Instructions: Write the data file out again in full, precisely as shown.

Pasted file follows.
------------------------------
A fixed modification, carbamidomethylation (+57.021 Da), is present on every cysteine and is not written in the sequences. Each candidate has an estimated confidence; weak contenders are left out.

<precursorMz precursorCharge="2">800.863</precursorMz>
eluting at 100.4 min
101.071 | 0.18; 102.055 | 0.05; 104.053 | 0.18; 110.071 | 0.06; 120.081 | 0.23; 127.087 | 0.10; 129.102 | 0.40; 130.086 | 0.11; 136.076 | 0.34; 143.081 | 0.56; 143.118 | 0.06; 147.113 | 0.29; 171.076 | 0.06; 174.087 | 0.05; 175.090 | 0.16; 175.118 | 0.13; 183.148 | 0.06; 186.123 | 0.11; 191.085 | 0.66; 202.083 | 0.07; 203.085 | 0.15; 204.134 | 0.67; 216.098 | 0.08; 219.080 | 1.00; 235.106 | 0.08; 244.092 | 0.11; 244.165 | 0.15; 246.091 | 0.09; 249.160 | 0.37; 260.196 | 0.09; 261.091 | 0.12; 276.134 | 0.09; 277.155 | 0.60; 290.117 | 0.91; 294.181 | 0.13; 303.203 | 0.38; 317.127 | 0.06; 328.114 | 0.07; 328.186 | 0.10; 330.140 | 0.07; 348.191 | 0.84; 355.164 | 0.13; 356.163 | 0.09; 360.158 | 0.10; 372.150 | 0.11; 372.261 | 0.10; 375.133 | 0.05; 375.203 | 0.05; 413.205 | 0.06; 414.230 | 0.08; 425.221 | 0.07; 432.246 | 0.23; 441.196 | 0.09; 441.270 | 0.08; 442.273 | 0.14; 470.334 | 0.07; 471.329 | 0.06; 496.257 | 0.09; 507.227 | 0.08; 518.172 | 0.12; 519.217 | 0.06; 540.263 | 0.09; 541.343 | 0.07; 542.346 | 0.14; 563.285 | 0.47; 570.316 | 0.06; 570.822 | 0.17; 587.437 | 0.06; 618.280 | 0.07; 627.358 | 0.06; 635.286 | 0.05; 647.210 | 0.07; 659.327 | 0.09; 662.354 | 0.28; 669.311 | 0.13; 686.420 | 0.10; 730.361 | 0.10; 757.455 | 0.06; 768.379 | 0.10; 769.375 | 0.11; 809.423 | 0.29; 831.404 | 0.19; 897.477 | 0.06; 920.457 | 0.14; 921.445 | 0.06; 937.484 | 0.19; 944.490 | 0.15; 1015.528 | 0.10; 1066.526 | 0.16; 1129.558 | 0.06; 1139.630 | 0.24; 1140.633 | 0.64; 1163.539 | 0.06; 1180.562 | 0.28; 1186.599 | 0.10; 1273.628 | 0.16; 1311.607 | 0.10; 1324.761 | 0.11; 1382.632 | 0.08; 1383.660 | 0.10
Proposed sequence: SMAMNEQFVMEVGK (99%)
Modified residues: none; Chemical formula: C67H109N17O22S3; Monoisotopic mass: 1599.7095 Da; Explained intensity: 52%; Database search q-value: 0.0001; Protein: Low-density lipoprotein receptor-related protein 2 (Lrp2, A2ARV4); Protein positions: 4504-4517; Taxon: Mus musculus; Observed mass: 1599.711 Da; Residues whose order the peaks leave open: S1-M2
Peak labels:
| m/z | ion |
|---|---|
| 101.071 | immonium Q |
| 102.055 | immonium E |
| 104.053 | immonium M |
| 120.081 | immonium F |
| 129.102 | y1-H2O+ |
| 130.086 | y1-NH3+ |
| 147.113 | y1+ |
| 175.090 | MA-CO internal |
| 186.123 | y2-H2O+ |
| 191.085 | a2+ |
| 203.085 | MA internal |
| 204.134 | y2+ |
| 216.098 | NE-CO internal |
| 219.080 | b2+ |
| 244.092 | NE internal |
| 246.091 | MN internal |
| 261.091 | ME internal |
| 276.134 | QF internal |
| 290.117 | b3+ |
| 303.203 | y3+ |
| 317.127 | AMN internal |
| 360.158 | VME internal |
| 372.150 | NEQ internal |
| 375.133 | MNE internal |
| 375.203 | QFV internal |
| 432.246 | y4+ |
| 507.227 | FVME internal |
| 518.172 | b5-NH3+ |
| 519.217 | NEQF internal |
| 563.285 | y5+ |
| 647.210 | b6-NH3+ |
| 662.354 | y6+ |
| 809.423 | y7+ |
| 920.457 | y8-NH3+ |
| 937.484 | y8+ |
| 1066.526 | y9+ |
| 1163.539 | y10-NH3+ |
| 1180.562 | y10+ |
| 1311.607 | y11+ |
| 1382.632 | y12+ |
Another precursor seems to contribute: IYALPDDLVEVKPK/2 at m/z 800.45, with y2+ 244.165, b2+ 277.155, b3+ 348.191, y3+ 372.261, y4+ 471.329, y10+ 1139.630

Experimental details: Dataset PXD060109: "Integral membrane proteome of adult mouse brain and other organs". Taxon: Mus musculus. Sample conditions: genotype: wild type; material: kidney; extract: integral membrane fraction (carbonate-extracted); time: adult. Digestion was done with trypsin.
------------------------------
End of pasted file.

A fixed modification, carbamidomethylation (+57.021 Da), is present on every cysteine and is not written in the sequences. Each candidate has an estimated confidence; weak contenders are left out.

<precursorMz precursorCharge="2">800.863</precursorMz>
eluting at 100.4 min
101.071 | 0.18; 102.055 | 0.05; 104.053 | 0.18; 110.071 | 0.06; 120.081 | 0.23; 127.087 | 0.10; 129.102 | 0.40; 130.086 | 0.11; 136.076 | 0.34; 143.081 | 0.56; 143.118 | 0.06; 147.113 | 0.29; 171.076 | 0.06; 174.087 | 0.05; 175.090 | 0.16; 175.118 | 0.13; 183.148 | 0.06; 186.123 | 0.11; 191.085 | 0.66; 202.083 | 0.07; 203.085 | 0.15; 204.134 | 0.67; 216.098 | 0.08; 219.080 | 1.00; 235.106 | 0.08; 244.092 | 0.11; 244.165 | 0.15; 246.091 | 0.09; 249.160 | 0.37; 260.196 | 0.09; 261.091 | 0.12; 276.134 | 0.09; 277.155 | 0.60; 290.117 | 0.91; 294.181 | 0.13; 303.203 | 0.38; 317.127 | 0.06; 328.114 | 0.07; 328.186 | 0.10; 330.140 | 0.07; 348.191 | 0.84; 355.164 | 0.13; 356.163 | 0.09; 360.158 | 0.10; 372.150 | 0.11; 372.261 | 0.10; 375.133 | 0.05; 375.203 | 0.05; 413.205 | 0.06; 414.230 | 0.08; 425.221 | 0.07; 432.246 | 0.23; 441.196 | 0.09; 441.270 | 0.08; 442.273 | 0.14; 470.334 | 0.07; 471.329 | 0.06; 496.257 | 0.09; 507.227 | 0.08; 518.172 | 0.12; 519.217 | 0.06; 540.263 | 0.09; 541.343 | 0.07; 542.346 | 0.14; 563.285 | 0.47; 570.316 | 0.06; 570.822 | 0.17; 587.437 | 0.06; 618.280 | 0.07; 627.358 | 0.06; 635.286 | 0.05; 647.210 | 0.07; 659.327 | 0.09; 662.354 | 0.28; 669.311 | 0.13; 686.420 | 0.10; 730.361 | 0.10; 757.455 | 0.06; 768.379 | 0.10; 769.375 | 0.11; 809.423 | 0.29; 831.404 | 0.19; 897.477 | 0.06; 920.457 | 0.14; 921.445 | 0.06; 937.484 | 0.19; 944.490 | 0.15; 1015.528 | 0.10; 1066.526 | 0.16; 1129.558 | 0.06; 1139.630 | 0.24; 1140.633 | 0.64; 1163.539 | 0.06; 1180.562 | 0.28; 1186.599 | 0.10; 1273.628 | 0.16; 1311.607 | 0.10; 1324.761 | 0.11; 1382.632 | 0.08; 1383.660 | 0.10
Proposed sequence: SMAMNEQFVMEVGK (99%)
Modified residues: none; Chemical formula: C67H109N17O22S3; Monoisotopic mass: 1599.7095 Da; Explained intensity: 52%; Database search q-value: 0.0001; Protein: Low-density lipoprotein receptor-related protein 2 (Lrp2, A2ARV4); Protein positions: 4504-4517; Taxon: Mus musculus; Observed mass: 1599.711 Da; Residues whose order the peaks leave open: S1-M2
Peak labels:
| m/z | ion |
|---|---|
| 101.071 | immonium Q |
| 102.055 | immonium E |
| 104.053 | immonium M |
| 120.081 | immonium F |
| 129.102 | y1-H2O+ |
| 130.086 | y1-NH3+ |
| 147.113 | y1+ |
| 175.090 | MA-CO internal |
| 186.123 | y2-H2O+ |
| 191.085 | a2+ |
| 203.085 | MA internal |
| 204.134 | y2+ |
| 216.098 | NE-CO internal |
| 219.080 | b2+ |
| 244.092 | NE internal |
| 246.091 | MN internal |
| 261.091 | ME internal |
| 276.134 | QF internal |
| 290.117 | b3+ |
| 303.203 | y3+ |
| 317.127 | AMN internal |
| 360.158 | VME internal |
| 372.150 | NEQ internal |
| 375.133 | MNE internal |
| 375.203 | QFV internal |
| 432.246 | y4+ |
| 507.227 | FVME internal |
| 518.172 | b5-NH3+ |
| 519.217 | NEQF internal |
| 563.285 | y5+ |
| 647.210 | b6-NH3+ |
| 662.354 | y6+ |
| 809.423 | y7+ |
| 920.457 | y8-NH3+ |
| 937.484 | y8+ |
| 1066.526 | y9+ |
| 1163.539 | y10-NH3+ |
| 1180.562 | y10+ |
| 1311.607 | y11+ |
| 1382.632 | y12+ |
Another precursor seems to contribute: IYALPDDLVEVKPK/2 at m/z 800.45, with y2+ 244.165, b2+ 277.155, b3+ 348.191, y3+ 372.261, y4+ 471.329, y10+ 1139.630

Experimental details: Dataset PXD060109: "Integral membrane proteome of adult mouse brain and other organs". Taxon: Mus musculus. Sample conditions: genotype: wild type; material: kidney; extract: integral membrane fraction (carbonate-extracted); time: adult. Digestion was done with trypsin.